The Searsport channel hasn’t been dredged in 50 years, and it needs to be deeper so the port can serve the larger double-hulled vessels that are standard now but didn’t exist 50 years ago, says Capt. David Gelinas of the Penobscot Bay & River Pilots.

“It’s a lot more than a ditch in the mud,” he says of the channel. “It’s like a bridge that connects the port with the rest of the world.”



With 84 ships calling there last year, Searsport Harbor is the busiest port north of Portland. The eastern side of the harbor, known as Mack Point, has two piers: a state-owned pier that handles dry cargo, and a pier owned by Sprague Resources that handles liquid cargo for Sprague and for Irving Oil.

Imports account for nearly all of the port’s traffic. Most of the cargo is petroleum: gasoline, diesel and heating oil. Other cargo includes asphalt, caustic soda, road salt, clay slurry for the paper industry, as well as slag, gypsum and iron oxide for Dragon Cement in Thomaston. Wind turbines and transformers are also delivered through the port.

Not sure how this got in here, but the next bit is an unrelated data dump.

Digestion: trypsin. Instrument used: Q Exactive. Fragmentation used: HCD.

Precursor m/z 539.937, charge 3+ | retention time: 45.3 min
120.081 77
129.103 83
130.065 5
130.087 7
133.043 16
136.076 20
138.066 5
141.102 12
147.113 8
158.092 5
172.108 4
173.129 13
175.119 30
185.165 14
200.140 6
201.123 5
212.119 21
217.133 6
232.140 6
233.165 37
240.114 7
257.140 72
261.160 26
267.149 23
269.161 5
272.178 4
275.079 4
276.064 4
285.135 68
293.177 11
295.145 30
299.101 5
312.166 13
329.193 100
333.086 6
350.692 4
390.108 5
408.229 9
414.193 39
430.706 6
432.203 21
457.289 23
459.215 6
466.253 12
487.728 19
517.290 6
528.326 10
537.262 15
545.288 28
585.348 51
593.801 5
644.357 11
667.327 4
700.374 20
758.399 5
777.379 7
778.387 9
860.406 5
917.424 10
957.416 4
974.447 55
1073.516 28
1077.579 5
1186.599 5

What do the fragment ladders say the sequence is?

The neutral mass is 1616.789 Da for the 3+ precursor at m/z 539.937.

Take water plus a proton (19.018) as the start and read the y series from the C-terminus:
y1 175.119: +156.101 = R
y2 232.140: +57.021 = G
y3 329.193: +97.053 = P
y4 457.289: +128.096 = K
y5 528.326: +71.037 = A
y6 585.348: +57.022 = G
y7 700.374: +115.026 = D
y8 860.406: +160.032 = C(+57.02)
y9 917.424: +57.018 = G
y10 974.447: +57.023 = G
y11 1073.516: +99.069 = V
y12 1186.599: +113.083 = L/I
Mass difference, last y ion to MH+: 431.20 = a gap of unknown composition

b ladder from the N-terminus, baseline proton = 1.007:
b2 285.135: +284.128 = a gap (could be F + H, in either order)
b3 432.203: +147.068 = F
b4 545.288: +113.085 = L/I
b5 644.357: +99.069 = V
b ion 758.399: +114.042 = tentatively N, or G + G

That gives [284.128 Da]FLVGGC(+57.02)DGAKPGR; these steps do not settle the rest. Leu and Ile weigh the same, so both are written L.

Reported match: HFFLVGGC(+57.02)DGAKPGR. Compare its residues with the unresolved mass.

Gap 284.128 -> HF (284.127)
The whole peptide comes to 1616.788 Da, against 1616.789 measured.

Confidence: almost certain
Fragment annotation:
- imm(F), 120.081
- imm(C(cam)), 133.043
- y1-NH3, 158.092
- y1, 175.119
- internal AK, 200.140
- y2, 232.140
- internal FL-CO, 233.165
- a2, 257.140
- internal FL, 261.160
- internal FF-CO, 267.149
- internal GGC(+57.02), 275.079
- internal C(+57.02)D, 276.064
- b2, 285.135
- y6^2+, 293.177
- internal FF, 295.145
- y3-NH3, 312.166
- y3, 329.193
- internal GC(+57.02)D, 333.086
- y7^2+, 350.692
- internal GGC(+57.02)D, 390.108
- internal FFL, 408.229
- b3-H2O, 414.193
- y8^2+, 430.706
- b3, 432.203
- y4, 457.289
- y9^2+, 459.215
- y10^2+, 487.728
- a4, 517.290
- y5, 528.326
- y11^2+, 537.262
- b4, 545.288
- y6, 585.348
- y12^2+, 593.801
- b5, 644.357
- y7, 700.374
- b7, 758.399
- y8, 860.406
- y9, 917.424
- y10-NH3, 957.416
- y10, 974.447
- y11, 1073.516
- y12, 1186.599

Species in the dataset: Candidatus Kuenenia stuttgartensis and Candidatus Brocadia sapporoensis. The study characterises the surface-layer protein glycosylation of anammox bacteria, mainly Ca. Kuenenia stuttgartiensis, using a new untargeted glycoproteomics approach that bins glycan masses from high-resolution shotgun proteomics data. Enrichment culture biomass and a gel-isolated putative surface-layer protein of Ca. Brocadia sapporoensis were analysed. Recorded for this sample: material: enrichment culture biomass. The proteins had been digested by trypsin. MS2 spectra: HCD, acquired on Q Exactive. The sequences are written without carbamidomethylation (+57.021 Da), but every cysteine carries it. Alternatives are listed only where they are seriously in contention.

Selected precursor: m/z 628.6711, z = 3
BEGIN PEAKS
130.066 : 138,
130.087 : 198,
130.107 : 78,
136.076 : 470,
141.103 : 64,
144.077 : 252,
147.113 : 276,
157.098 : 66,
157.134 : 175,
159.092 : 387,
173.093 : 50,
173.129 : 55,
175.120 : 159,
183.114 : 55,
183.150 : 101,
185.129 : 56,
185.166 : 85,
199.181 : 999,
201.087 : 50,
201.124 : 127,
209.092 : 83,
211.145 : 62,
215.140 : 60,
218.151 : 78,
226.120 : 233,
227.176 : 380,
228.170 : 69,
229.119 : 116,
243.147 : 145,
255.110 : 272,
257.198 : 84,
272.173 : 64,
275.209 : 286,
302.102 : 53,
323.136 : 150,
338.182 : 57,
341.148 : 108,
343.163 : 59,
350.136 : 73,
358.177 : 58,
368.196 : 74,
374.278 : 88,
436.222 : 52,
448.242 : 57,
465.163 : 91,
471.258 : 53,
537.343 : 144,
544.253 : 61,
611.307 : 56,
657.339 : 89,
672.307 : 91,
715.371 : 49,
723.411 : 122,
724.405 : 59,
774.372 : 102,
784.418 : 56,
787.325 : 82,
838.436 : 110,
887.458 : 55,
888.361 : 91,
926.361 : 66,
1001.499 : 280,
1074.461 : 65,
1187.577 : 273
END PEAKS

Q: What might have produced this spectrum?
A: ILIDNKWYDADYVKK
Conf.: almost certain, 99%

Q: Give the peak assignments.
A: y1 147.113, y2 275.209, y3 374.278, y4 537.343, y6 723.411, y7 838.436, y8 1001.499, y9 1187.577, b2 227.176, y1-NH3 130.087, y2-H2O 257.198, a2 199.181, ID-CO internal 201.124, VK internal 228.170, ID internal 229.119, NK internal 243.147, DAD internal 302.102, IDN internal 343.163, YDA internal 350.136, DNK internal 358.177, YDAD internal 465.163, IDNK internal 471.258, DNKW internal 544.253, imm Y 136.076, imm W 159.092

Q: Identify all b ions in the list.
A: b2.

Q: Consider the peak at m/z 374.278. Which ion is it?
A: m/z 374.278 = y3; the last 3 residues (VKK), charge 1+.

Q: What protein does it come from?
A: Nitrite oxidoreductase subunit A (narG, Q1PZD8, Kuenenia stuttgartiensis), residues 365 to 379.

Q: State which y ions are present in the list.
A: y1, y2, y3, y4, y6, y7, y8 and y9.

The gasoline that Irving imports from Canada is distributed throughout Maine. Last winter, the salt delivered to Searsport was reloaded onto a barge and hauled to New Jersey.

If the channel is not deepened to 40 feet, Searsport will lose business as shippers find other ways to move cargo, such as by truck, says John Henshaw, executive director of the Maine Port Authority. Per ton of cargo, ships are the most environmentally friendly way to transport goods, he says.

It’s critical that the port remains competitive because access to a port lowers transportation costs for Maine companies and consumers, he says.


Henshaw also points to the growing market in Europe for wood pellets because of new carbon-mitigation policies. Proposals to build wood pellet plants in Milo and Millinocket are viable only if the port can serve larger vessels, he says. For a low-value product like wood pellets, large vessels are important because they lower transportation costs by delivering in bulk.

“The transportation costs would make or break that business,” says Henshaw.


That observation is felt keenly in Milo, where investors have told town officials that they want to build a pellet factory in Milo’s business park. But the project won’t happen unless Searsport is dredged, says Maynard, the Milo town manager.